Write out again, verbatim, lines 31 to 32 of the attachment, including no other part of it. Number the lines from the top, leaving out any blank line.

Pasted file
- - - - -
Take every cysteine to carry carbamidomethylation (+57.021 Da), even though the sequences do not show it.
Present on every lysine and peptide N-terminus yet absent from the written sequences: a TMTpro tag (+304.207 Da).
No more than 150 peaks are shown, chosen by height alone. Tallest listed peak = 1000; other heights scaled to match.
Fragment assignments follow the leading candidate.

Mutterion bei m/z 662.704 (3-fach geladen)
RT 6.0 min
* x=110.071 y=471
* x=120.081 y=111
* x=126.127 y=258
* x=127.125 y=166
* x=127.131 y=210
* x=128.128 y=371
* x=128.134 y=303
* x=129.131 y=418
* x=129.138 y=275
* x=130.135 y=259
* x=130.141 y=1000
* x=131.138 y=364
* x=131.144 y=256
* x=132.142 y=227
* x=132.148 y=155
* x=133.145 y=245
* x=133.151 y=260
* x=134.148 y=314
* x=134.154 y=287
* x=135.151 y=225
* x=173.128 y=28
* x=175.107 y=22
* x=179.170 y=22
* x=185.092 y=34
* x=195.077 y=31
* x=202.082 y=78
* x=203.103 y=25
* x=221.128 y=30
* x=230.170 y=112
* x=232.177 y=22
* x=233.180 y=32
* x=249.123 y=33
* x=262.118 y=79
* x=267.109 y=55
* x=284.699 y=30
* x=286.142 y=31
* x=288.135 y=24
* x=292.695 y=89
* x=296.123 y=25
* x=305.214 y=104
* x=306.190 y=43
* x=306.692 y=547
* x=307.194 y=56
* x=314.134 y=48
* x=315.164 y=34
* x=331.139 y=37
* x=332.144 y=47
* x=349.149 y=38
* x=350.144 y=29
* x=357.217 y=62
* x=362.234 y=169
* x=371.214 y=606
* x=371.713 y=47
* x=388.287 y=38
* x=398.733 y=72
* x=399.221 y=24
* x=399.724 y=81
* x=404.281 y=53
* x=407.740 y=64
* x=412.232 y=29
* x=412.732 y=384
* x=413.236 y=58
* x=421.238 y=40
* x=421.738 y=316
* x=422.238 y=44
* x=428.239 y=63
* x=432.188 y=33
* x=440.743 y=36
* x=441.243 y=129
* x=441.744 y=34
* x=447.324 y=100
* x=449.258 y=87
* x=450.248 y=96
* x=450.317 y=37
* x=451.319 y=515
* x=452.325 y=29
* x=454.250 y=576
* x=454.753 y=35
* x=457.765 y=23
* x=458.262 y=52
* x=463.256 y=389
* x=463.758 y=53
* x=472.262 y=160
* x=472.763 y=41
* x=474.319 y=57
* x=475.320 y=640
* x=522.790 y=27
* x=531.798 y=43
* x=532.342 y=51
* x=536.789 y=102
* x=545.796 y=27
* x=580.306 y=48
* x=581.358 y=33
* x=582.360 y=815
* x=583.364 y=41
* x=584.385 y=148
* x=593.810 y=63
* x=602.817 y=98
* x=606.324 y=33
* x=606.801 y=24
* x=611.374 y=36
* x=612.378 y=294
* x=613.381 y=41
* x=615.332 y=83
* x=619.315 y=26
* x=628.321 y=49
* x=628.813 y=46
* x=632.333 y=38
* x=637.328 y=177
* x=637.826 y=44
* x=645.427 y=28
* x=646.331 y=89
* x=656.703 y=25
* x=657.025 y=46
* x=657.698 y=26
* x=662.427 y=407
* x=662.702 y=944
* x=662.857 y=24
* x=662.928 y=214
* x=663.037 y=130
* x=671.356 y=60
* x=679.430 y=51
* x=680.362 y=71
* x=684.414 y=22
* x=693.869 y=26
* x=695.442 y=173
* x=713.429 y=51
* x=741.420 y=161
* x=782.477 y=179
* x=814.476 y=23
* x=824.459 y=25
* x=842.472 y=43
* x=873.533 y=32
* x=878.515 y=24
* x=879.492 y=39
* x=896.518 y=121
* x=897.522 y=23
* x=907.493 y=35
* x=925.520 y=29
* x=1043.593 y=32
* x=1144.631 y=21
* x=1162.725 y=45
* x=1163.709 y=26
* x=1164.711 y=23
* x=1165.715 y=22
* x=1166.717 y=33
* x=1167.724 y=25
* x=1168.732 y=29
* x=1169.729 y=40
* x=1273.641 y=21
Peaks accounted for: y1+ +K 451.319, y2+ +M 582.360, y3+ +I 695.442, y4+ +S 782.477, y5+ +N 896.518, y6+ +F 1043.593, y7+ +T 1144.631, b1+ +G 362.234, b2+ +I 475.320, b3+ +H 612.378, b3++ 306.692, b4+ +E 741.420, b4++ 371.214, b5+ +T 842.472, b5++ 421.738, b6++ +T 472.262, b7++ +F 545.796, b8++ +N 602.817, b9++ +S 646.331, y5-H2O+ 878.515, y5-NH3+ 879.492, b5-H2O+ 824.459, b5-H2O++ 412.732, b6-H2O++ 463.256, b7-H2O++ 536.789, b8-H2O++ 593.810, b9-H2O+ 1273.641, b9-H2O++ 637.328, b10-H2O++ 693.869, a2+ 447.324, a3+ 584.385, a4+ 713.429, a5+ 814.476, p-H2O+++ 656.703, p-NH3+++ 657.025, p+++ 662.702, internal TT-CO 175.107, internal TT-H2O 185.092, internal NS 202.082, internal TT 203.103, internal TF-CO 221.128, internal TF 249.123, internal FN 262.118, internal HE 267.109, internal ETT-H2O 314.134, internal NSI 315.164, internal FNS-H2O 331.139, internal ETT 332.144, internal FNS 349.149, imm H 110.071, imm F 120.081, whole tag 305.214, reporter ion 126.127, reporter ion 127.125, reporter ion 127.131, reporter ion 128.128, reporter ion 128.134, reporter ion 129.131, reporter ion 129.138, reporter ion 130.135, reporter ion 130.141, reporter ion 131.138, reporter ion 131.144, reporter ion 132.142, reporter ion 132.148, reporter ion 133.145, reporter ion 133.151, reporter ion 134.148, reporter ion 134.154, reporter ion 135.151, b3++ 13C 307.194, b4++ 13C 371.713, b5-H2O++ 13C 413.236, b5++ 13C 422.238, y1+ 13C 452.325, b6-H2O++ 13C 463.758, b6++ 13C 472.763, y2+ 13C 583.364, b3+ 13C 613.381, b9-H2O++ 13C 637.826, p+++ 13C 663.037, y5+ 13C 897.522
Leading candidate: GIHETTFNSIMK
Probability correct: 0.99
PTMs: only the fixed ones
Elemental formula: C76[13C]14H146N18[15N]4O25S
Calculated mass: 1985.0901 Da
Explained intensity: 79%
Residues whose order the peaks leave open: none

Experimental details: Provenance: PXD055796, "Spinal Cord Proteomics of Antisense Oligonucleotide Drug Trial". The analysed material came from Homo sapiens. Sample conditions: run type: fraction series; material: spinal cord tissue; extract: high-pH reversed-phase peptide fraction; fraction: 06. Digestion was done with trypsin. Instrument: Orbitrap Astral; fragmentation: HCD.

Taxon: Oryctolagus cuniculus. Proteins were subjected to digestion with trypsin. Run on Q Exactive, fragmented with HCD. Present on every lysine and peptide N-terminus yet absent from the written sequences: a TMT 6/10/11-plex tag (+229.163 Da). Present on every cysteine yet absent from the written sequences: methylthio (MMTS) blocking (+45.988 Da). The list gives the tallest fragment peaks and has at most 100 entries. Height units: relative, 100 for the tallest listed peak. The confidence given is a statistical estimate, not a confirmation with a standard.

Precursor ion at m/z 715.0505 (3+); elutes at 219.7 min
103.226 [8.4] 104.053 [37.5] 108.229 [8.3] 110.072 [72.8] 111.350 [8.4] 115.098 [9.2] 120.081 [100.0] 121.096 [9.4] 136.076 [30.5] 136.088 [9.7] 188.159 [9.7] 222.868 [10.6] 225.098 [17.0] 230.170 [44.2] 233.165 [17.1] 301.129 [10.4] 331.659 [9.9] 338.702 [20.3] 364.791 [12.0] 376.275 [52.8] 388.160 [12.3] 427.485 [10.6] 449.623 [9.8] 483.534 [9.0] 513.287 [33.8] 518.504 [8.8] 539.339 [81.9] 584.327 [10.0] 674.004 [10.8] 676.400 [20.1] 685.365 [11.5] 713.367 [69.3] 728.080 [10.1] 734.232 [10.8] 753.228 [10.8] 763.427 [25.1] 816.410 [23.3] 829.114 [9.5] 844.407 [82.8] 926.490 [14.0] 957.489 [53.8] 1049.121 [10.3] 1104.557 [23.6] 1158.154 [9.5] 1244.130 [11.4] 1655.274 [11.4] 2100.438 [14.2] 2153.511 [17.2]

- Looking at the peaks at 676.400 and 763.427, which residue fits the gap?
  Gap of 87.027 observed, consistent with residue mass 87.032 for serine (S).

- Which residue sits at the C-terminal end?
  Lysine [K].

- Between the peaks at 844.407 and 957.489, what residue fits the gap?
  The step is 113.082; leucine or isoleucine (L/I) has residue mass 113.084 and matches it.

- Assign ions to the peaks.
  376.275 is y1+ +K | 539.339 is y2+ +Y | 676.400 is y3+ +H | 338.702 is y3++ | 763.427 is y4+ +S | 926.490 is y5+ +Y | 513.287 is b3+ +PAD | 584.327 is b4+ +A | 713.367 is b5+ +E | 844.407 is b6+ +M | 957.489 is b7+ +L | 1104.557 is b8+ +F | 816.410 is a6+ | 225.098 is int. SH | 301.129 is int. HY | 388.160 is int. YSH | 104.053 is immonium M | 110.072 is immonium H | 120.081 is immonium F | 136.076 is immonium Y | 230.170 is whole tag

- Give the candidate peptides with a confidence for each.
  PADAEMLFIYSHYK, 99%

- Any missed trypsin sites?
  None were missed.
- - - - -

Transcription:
* x=195.077 y=31
* x=202.082 y=78